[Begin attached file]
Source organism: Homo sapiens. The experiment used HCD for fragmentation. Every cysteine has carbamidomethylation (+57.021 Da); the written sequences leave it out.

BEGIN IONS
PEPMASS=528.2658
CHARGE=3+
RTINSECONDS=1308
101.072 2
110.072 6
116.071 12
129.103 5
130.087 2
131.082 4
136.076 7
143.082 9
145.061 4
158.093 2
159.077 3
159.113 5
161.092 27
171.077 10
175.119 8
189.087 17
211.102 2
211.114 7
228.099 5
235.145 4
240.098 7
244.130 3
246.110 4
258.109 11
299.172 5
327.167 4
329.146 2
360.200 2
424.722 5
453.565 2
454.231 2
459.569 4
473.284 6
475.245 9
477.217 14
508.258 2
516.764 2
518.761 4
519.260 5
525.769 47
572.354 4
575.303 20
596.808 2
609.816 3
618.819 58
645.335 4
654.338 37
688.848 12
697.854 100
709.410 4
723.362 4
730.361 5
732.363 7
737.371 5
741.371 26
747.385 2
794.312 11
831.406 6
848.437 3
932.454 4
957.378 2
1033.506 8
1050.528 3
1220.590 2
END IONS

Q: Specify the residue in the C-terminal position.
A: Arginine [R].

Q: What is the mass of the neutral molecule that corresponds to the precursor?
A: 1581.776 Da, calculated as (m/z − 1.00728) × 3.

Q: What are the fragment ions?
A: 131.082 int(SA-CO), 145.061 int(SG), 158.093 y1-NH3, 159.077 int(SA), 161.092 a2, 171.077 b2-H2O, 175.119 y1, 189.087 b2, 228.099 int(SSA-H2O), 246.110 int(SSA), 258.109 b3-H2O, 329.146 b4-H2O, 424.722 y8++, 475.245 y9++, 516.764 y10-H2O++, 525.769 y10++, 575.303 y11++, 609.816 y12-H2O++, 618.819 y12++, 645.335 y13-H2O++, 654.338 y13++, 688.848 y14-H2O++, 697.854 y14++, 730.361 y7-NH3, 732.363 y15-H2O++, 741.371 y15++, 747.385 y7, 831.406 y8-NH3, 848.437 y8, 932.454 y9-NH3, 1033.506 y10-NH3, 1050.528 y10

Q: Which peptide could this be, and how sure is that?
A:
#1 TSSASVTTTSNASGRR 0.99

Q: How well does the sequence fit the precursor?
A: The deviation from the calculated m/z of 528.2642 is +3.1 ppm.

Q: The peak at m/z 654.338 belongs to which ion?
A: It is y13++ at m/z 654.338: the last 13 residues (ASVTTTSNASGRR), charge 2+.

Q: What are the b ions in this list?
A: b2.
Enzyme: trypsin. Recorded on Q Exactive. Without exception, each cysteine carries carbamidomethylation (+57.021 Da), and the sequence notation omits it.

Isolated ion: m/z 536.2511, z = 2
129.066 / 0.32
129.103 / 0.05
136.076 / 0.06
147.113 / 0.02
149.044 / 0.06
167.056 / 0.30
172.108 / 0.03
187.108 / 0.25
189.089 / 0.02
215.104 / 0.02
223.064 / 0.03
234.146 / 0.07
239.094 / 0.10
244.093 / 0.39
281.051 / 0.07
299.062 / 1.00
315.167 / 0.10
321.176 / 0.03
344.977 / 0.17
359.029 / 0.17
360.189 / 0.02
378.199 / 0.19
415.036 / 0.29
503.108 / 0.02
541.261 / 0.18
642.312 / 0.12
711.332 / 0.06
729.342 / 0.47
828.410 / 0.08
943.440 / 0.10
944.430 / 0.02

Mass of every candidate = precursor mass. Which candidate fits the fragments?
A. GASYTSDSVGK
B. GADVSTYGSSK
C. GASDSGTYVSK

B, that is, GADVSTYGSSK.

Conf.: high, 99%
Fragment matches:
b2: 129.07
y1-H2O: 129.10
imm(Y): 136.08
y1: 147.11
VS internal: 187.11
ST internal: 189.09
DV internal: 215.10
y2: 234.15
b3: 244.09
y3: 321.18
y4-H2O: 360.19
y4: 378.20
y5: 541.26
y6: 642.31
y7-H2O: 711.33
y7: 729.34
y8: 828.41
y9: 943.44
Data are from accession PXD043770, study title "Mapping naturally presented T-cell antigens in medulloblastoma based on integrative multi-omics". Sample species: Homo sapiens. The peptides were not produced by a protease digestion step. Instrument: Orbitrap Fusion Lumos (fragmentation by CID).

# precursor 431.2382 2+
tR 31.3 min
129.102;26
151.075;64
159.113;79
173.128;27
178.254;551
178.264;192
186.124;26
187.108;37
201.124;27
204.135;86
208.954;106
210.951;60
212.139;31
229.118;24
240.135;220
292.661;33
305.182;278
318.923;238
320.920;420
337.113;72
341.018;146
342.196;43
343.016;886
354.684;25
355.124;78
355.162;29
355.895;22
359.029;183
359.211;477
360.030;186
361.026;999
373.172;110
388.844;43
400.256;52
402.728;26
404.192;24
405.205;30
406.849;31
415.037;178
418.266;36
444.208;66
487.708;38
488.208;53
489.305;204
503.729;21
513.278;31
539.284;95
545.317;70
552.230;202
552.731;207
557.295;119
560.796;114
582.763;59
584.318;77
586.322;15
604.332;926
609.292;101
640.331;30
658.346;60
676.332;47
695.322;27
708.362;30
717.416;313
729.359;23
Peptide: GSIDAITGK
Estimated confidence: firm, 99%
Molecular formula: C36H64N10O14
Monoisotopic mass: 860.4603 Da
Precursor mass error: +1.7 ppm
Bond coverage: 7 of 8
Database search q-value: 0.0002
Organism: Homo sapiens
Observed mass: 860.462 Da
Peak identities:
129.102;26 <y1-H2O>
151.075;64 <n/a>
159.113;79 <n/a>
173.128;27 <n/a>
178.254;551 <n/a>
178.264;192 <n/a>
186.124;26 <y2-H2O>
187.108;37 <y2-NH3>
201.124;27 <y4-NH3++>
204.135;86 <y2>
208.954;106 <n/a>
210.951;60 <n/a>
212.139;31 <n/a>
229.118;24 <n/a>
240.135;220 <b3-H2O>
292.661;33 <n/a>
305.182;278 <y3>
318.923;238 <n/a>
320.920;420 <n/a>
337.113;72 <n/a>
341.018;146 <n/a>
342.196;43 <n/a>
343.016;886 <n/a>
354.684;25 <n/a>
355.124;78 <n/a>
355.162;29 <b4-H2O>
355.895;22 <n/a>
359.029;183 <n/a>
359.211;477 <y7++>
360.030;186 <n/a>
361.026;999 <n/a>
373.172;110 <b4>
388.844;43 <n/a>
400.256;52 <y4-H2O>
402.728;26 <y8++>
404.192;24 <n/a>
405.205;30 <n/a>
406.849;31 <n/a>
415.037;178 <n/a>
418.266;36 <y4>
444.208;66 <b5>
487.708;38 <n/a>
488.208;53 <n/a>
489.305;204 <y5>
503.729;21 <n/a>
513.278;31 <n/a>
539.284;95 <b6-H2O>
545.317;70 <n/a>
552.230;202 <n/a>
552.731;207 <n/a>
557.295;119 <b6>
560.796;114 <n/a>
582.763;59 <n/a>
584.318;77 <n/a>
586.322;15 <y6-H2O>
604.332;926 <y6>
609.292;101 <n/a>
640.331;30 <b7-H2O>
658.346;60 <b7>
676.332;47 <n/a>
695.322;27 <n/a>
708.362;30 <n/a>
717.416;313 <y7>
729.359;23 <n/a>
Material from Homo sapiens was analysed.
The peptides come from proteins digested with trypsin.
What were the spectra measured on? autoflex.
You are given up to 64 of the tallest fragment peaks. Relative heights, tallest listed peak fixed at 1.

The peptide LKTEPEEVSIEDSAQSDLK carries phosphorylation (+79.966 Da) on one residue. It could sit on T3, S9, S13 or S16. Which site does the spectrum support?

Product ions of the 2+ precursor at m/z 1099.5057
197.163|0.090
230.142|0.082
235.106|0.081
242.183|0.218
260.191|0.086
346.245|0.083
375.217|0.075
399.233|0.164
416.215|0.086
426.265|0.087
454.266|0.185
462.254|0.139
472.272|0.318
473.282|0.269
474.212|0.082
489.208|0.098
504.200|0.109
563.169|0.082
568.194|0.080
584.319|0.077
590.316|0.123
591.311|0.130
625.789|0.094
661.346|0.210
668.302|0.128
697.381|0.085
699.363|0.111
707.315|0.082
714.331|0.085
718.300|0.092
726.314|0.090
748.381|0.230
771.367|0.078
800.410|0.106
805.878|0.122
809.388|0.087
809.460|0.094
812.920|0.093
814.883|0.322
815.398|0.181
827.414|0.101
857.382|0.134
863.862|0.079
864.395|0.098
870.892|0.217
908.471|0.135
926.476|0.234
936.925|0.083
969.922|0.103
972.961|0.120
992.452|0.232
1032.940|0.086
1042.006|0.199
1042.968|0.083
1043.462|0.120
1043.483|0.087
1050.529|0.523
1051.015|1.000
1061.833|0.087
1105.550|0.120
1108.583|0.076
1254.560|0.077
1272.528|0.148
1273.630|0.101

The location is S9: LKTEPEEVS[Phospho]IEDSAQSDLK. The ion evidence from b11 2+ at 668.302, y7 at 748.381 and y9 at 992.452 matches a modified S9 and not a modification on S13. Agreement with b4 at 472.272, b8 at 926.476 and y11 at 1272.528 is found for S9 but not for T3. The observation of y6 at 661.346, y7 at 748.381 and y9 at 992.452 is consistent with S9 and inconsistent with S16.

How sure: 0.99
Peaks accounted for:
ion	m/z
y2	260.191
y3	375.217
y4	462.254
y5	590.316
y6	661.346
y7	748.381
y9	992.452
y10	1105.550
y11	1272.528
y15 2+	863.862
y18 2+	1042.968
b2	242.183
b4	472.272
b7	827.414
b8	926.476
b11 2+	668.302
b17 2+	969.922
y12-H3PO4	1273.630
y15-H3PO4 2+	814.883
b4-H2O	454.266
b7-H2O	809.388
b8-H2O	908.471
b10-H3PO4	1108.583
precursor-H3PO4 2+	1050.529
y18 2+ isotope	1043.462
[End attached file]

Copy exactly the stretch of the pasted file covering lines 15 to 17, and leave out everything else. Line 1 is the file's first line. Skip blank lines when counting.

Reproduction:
158.093 2
159.077 3
159.113 5